Edward Deake was an Anglo-American missionary and schoolmaster born in Rhode Island in 1732. After receiving reluctant approval from the Narragansett tribal council for the support of a schoolhouse and schoolmaster on Nov. 26 1765, Reverend Joseph Fish, who had been living among the Narragansetts, hired Edward Deake to serve as schoolmaster to the tribe in Charlestown, Rhode Island. Funded by the New England Company, Deake taught his students to read English, write, and cypher, following the pattern of other missionary schools for Native people in New England. Out of 151 school-aged Narragansetts, 53 students, boys and girls, attended Deake’s school. Deake regularly consulted a council of Indians for input on the best course of action for educating his students. In addition to his 24 pounds per year salary, Deake also received living quarters for himself and his family in the schoolhouse. After Tobias Shattock left for England in 1767, Deake became the main recruiter among the Narragansetts for Wheelock’s school, often corresponding with Wheelock to recommend students. But the Narragansetts, under the leadership of the charismatic Native preacher Samuel Niles, soon became disillusioned with Fish and Deake, distrusting the purpose and motivations of the school and fearing the colonial appropriation of their lands and right to self-government. In 1770, Narragansett leader John Shattock Sr. told Fish that the Narragansetts wanted Deake to leave, and attendance at Deake’s school evaporated in the next few years. Finally, on January 2, 1776, Deake requested relief from his position as schoolmaster and left soon after. There is some evidence he moved to New York state and worked as a minister. Deake died in 1794.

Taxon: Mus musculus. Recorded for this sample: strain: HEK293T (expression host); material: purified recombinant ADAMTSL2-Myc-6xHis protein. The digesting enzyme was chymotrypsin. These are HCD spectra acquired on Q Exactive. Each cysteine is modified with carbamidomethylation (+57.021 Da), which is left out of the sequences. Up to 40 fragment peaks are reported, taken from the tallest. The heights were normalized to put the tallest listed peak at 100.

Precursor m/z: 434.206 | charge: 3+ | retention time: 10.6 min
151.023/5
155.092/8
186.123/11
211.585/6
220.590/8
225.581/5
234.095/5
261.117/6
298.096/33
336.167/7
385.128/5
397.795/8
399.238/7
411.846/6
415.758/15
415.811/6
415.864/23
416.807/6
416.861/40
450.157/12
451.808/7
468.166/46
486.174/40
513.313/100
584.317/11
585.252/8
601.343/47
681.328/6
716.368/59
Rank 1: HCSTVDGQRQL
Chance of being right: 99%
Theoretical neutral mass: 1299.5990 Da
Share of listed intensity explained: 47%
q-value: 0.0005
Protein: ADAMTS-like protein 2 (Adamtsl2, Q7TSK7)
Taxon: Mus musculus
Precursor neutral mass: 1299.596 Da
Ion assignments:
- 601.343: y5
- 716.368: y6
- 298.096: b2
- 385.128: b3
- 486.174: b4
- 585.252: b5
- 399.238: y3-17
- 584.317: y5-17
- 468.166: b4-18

Paul, Christiana (née Occom)